Barack Obama: Back to School

The President of America, Barack Obama held the speech named “Back to School” at Wakefield High School in Virginia on September 8th, 2009. The speech concerns the importance and prominence of education and good will, and encourages the students to do their best in school.

This paper includes an analysis and interpretation of the speech’s main points, followed by a rhetorical analysis.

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One of the main statements in the speech is the declaration of how education determines whether the United States of America will be able to meet its major hallenges in the future. Obama argues that, the skills taught in class are the ones the youngsters will be depending on further on in life. And he insists that these abilities must be developed, in order to solve the problems the nation will face in the future. He uses refutation when making his point, by stating that he is aware of how doing well in school can be difficult at times, and that life does come with complications.

By doing this, Obama ensures that he retains a realistic view on education, making it easier for the students to relate to his statement.

Another fundamental statement in the speech is that everyone has a talent, and something to contribute with. Therefore everyone also possesses a responsibility. This serves well as a corroborative statement, as it recalls the importance of education. To make his point clear, he employs real-life stories to underpin his claim.

Barack Obama: Back to School Case Study

He conveys the stories of people who faced challenges, but chose to fght hard, and succeeded. These stories are addressed to the youngsters receiving the speech, encouraging them to step up their game, and work harder in order to succeed. Furthermore, he incorporates stories from his own childhood and teenage years, making it easier for the youngsters to identify with Obama. This identification makes Obama a furthermore reliable character and front-person, which is advantageous for his argument, in order for it to shine through.

Obama similarly articulates the stories of idols such as J.

K. Rowling in his speech, perfect examples of the hard work paying off. A rhetorical analysis of the speech is applicable. Since the speech was delivered verbally, and not in script there are several rhetorical means, whose significance is reat when it comes to how the speech is received by the audience. Barack Obama starts his speech by greeting his audience with a casual greet: “Hello everyone -hows everyone doing today? making him identifiable for the crowd of youngsters receiving the speech. This is an important thing to note, since it tells something about how the president would like to be viewed upon among the youngsters, and it is clearly visible that he wants them to see him as their equal, and not as someone high above them, the first line that he is trying to level with his audience, the young students, despite f his status.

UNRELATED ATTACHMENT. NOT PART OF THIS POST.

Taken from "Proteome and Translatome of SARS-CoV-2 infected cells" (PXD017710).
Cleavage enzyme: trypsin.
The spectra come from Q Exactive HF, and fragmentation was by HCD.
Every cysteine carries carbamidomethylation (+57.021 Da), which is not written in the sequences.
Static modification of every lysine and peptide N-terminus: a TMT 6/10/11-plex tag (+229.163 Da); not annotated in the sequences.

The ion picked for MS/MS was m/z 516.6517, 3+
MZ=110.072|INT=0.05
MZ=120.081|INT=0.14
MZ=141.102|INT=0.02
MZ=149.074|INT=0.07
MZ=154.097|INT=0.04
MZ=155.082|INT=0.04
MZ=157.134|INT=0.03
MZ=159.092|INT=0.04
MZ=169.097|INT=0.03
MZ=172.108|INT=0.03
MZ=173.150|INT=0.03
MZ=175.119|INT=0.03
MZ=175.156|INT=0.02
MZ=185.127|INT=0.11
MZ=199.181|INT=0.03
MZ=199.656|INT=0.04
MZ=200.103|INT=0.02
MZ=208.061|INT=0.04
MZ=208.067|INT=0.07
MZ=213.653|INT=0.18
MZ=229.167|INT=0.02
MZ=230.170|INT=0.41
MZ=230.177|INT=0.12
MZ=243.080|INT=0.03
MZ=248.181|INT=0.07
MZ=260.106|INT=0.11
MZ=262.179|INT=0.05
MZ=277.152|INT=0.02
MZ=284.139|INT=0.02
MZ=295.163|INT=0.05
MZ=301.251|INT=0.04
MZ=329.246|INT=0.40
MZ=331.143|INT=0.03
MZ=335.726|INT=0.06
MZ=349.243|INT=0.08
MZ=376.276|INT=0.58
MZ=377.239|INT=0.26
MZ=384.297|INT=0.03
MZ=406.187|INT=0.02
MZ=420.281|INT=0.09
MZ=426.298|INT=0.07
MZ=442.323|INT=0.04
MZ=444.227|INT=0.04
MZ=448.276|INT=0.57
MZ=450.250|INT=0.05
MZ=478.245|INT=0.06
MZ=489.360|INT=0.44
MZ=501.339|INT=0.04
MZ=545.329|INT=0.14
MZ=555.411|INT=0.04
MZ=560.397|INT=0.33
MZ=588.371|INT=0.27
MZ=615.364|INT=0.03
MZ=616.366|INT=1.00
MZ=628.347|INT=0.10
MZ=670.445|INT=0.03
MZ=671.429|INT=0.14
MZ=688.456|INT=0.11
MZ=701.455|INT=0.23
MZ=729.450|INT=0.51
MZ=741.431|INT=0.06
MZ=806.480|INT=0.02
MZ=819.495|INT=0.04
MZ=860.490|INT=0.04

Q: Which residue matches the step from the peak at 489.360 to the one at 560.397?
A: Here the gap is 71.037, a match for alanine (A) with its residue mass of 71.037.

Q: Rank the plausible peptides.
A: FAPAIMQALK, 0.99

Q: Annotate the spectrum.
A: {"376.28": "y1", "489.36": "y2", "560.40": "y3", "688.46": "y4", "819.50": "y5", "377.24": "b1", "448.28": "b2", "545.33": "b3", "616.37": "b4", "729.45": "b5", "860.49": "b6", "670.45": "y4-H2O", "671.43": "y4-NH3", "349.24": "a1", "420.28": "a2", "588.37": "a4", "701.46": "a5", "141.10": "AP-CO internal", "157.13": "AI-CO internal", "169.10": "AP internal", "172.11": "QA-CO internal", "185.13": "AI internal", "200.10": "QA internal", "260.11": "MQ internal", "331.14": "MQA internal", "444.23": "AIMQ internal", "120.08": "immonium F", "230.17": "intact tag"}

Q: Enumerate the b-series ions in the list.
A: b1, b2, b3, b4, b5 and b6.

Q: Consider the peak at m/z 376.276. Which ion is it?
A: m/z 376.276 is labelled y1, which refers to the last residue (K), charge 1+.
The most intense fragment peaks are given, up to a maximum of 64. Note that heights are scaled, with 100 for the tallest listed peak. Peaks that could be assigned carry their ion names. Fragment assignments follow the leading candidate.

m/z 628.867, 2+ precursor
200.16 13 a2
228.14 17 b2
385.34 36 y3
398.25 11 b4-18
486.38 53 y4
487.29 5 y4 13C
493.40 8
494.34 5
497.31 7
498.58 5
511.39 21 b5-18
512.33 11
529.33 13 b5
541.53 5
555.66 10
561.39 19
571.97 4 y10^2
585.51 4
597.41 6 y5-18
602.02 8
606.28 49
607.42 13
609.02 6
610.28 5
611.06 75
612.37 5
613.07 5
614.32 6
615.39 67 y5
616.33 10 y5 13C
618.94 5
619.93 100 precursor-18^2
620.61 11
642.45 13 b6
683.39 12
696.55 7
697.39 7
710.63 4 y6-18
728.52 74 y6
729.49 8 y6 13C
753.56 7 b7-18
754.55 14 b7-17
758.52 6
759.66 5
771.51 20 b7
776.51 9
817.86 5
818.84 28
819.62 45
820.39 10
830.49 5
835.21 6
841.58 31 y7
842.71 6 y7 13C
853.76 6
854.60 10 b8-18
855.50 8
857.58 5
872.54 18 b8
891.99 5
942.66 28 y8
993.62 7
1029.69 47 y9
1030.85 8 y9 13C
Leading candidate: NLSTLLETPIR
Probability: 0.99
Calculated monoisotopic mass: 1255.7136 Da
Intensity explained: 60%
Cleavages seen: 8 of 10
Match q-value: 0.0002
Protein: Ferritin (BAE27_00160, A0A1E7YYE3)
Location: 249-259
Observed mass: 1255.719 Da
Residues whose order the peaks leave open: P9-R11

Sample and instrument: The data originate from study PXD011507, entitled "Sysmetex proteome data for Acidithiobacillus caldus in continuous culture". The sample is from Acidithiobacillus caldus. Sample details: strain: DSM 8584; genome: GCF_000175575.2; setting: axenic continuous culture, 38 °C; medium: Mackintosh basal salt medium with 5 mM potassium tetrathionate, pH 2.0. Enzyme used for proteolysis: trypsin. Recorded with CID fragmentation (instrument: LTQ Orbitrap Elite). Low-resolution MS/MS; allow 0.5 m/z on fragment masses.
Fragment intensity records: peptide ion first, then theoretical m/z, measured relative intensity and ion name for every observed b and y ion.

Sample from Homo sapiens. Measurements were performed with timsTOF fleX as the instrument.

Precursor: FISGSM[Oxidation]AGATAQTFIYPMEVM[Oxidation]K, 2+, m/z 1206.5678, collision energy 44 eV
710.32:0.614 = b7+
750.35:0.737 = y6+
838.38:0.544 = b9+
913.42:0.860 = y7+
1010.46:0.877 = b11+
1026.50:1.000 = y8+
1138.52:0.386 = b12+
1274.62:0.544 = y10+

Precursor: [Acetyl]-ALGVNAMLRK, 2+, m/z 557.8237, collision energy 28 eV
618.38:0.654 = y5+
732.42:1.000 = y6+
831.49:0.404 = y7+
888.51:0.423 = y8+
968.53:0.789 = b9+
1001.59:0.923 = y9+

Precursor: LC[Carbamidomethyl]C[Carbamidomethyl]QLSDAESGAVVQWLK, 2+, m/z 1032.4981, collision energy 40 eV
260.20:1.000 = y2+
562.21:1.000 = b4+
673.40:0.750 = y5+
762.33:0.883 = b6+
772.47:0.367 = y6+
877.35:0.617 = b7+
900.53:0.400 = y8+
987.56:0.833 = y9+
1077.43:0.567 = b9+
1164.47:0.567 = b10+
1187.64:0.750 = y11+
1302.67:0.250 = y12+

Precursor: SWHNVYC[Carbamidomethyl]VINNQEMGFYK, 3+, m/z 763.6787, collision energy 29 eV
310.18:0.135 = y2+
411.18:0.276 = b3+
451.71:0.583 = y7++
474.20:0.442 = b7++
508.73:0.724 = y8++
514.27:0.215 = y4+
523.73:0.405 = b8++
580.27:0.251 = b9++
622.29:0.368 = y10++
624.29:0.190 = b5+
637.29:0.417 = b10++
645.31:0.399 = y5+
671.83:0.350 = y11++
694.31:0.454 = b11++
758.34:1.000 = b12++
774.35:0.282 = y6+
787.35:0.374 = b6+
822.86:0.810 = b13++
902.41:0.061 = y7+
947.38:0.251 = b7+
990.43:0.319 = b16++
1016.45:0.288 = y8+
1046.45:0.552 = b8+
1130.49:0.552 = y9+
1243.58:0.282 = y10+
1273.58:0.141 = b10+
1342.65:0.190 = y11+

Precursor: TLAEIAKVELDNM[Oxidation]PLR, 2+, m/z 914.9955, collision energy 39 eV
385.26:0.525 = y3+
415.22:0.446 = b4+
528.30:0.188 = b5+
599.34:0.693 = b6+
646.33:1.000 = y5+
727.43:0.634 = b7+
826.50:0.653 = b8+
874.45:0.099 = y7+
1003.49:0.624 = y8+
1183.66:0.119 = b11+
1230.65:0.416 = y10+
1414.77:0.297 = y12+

Furthermore he uses the term “l know’, and almost turns it into a phrase.

With this phrase, which appears several times through the text, he indicates to the audience that he too is human and can identify with their feelings and thoughts. He uses the form of appeal named pathos in the same section, where he emphasizes how his mother didn’t have the money to send him to the American school. This again makes him appear as a person like everyone else, and this strengthens how genuine he appears. In line 20, he changes from this role as a riend, back to his authority as the president of the nation, and clearly changes his choice of words.

It is a sudden change, and is very clear in the sentence “I’m here today because I have something important to discuss with you”.

The speech is filled with stylistic effects, such as modes of persuasion, reiteration and claptraps. All of the three common modes of persuasion; ethos, logos and pathos, occurs throughout the speech. Ethos appears when Obama in the start chooses to make himself identifiable for the crowd, making him a furthermore reliable speaker and guide.

Ethos is therefore important for Obamas message since, without this identification, it would be accepted more difficultly. Logos appears many times in the speech, as the president tries to appeal to the reason and sanity of the audience. This is very visible in the section where he claims, “you can’t drop out of school and Just drop into a good job.

YouVe got to work for it and train for it and learn for it”. The third mode of persuasion, pathos, also plays a significant role in the speech. As mentioned earlier, it s used when Obama talks about his own childhood.

This communication technique is used in order to awaken emotion in the audience, to induce them to make the judgement or decision desired. Furthermore reiteration is a returning factor in the speech, and occurs in approximately every section of the speech. This helps the audience focus on the main message of the speech, and creates diversity in the language.

The most conspicuous message function the speech is written in is the directive language function. This is observable since the focus of the speech is on the eceiver of the message, the audience, and not on the sender.

The formality level of the speech is neutral, with standard diction and few spoken words. This is important, since the receivers of the speech need to be able to maintain their interest and not be bored by difficult terms. It’s the combination of good argumentation and great political rhetoric that makes this speech very well-known, and interesting to work with. Barack Obama is known world-wide as an extraordinary orator, and this is very visible in the speech “Back to School”.